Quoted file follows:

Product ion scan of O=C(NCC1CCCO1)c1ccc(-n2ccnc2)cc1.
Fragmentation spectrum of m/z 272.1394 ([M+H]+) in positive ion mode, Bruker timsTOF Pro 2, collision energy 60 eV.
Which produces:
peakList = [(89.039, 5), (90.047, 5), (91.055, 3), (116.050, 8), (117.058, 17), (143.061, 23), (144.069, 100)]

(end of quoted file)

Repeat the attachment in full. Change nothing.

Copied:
Product ion scan of O=C(NCC1CCCO1)c1ccc(-n2ccnc2)cc1.
Fragmentation spectrum of m/z 272.1394 ([M+H]+) in positive ion mode, Bruker timsTOF Pro 2, collision energy 60 eV.
Which produces:
peakList = [(89.039, 5), (90.047, 5), (91.055, 3), (116.050, 8), (117.058, 17), (143.061, 23), (144.069, 100)]